GIS Information is a double edge sword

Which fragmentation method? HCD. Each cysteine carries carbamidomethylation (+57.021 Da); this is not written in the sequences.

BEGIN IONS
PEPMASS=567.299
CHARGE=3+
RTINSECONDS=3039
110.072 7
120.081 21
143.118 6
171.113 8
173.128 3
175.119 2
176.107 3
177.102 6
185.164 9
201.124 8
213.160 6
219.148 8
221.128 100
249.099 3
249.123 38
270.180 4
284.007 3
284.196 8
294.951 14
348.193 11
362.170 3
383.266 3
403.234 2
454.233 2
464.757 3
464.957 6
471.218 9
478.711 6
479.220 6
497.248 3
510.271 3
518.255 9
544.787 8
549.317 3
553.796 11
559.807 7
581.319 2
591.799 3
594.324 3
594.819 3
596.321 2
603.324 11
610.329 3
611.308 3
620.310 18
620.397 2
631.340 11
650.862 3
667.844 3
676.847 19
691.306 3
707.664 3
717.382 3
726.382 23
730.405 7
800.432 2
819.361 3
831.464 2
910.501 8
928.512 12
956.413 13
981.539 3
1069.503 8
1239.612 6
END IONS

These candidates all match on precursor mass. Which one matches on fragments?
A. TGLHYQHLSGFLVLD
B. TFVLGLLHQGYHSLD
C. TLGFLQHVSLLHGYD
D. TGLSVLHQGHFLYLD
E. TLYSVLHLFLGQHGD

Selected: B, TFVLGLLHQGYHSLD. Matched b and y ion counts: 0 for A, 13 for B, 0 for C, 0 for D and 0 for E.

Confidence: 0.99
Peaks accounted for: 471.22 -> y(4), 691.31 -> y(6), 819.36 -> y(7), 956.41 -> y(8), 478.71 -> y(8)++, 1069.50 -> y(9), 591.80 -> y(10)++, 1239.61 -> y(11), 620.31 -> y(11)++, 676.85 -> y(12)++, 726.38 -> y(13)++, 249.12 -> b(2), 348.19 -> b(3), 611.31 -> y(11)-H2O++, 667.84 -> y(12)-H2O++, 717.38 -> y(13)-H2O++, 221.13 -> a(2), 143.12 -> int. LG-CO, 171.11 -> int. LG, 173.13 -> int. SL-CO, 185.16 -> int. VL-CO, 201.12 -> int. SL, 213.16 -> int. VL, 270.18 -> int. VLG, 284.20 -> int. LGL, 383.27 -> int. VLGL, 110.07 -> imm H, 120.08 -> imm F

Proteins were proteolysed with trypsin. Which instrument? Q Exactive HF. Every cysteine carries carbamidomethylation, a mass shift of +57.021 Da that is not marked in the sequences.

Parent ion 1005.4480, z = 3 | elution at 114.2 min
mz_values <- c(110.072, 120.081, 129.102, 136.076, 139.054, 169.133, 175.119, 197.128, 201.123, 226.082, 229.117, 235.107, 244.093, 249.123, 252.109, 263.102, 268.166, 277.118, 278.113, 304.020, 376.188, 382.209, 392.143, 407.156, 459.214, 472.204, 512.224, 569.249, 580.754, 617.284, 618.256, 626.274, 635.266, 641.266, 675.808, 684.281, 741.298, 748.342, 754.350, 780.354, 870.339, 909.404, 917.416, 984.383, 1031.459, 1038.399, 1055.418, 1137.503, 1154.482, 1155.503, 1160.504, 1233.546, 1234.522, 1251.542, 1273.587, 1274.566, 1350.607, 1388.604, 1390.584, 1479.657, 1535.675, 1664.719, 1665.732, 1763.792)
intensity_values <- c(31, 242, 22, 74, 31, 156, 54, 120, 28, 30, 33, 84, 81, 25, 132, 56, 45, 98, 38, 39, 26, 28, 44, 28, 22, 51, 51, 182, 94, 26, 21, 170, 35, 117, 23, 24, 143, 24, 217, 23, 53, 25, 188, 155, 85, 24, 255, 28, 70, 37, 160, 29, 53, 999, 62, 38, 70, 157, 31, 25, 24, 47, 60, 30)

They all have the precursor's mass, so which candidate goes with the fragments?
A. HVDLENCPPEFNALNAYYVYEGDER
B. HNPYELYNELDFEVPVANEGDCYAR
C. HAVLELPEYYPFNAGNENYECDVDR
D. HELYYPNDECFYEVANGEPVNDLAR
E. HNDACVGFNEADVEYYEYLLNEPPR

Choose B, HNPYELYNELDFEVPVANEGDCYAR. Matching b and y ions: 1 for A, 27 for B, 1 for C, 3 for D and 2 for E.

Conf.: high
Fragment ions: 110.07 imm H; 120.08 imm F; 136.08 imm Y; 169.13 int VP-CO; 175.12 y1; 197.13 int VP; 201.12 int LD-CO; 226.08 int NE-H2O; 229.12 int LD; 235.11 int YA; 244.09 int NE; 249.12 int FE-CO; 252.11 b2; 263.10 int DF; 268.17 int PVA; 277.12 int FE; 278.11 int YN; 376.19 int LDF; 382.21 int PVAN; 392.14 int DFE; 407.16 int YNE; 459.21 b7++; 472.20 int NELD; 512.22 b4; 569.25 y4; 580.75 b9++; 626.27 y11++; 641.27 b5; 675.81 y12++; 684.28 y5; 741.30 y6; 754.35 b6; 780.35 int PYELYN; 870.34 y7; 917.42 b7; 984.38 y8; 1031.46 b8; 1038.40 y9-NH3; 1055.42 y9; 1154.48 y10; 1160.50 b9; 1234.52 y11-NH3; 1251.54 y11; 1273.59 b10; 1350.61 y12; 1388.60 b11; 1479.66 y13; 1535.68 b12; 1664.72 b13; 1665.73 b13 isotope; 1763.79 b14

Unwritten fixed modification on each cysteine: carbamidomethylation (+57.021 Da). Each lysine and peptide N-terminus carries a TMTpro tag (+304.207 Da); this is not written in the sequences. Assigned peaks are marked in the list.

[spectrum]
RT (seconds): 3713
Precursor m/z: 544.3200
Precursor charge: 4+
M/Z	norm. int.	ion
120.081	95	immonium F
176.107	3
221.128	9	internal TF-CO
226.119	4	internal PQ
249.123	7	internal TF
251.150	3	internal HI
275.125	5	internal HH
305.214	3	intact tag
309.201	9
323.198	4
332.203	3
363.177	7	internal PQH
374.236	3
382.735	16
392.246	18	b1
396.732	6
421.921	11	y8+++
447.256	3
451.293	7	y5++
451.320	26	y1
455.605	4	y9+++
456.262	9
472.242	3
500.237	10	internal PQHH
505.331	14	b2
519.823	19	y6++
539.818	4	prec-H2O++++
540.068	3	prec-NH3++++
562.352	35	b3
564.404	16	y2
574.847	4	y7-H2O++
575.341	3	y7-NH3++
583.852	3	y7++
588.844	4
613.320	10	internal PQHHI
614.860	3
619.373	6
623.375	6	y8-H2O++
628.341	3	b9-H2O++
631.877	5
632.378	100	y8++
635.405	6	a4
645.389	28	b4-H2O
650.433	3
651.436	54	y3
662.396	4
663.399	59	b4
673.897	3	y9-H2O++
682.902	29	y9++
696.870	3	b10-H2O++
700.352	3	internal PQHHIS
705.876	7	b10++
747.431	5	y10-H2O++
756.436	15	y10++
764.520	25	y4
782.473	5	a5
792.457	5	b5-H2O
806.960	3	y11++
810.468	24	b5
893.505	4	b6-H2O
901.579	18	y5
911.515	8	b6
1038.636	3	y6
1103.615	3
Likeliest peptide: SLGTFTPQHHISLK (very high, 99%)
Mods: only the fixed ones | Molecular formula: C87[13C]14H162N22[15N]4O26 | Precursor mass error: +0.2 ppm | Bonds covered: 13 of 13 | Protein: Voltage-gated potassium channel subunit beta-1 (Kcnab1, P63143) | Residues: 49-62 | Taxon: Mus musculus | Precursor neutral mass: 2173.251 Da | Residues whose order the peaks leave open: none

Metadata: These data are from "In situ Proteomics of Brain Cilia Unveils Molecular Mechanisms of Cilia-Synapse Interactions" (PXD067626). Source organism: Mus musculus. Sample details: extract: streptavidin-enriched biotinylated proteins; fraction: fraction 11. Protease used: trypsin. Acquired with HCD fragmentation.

People want GIS data as accurate as possible but when the information drawn from that is against what they hope to find, they will fault the agency that collected that data and term it inaccurate. We were babbling away on this subject when it was pointed out when information output-ed from some GIS data showed that there were some inadequacy in a certain area, it could help justify an agency to pump money there to alleviate that problem. However in a certain case, the politician for that region went on and formally quoted that no such issue arose within his constituency giving the impression that he has always been a Little Jack Horner. As I deal with GIS data, I am torn between producing accurate data which may backfire. To be or not to be, that is the question. Which is the price of truth? I grew up believing a simple philosophy taught by my mother who said "If you like say so, if you don't, say so" but now I've learnt that honesty may not be the best policy. Yes, as I grew older, I became wiser and learnt that people only want to hear what they want to hear because often the truth hurts. Unfortunately, GIS information acquired from GIS data is a double edge sword and can be hit back and the more accurate the GIS data, in the 'wrong' hands, the more deeper the cut can be. So what now: Collect data as accurately as possible or not?